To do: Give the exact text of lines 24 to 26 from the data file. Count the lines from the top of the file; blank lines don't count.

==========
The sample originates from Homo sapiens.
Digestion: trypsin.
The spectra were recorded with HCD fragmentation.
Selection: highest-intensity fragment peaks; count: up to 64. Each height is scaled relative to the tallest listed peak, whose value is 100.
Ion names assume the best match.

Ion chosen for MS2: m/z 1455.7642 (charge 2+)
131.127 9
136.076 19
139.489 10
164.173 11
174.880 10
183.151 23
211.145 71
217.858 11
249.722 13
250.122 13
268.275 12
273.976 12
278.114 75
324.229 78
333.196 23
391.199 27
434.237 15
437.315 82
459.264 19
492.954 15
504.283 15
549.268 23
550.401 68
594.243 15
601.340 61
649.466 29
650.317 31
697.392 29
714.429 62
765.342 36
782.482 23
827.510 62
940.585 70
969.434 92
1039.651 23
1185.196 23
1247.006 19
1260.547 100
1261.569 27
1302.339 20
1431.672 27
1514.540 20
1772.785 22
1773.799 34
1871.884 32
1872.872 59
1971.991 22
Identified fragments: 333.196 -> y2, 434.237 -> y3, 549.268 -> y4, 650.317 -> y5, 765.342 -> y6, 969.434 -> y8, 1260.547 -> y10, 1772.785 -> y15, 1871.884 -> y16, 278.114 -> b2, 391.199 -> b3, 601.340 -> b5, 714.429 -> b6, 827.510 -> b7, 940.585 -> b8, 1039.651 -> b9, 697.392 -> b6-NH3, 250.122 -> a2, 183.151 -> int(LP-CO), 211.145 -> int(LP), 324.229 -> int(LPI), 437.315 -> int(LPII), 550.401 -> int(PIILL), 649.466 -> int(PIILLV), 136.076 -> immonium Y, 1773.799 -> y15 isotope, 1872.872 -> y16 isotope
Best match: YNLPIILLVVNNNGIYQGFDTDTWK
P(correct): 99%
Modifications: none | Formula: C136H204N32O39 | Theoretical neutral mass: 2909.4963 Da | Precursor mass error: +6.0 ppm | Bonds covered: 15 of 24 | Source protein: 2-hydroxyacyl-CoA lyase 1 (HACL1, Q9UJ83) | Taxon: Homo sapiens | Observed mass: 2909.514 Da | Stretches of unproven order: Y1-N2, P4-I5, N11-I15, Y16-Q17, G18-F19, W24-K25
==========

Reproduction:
437.315 82
459.264 19
492.954 15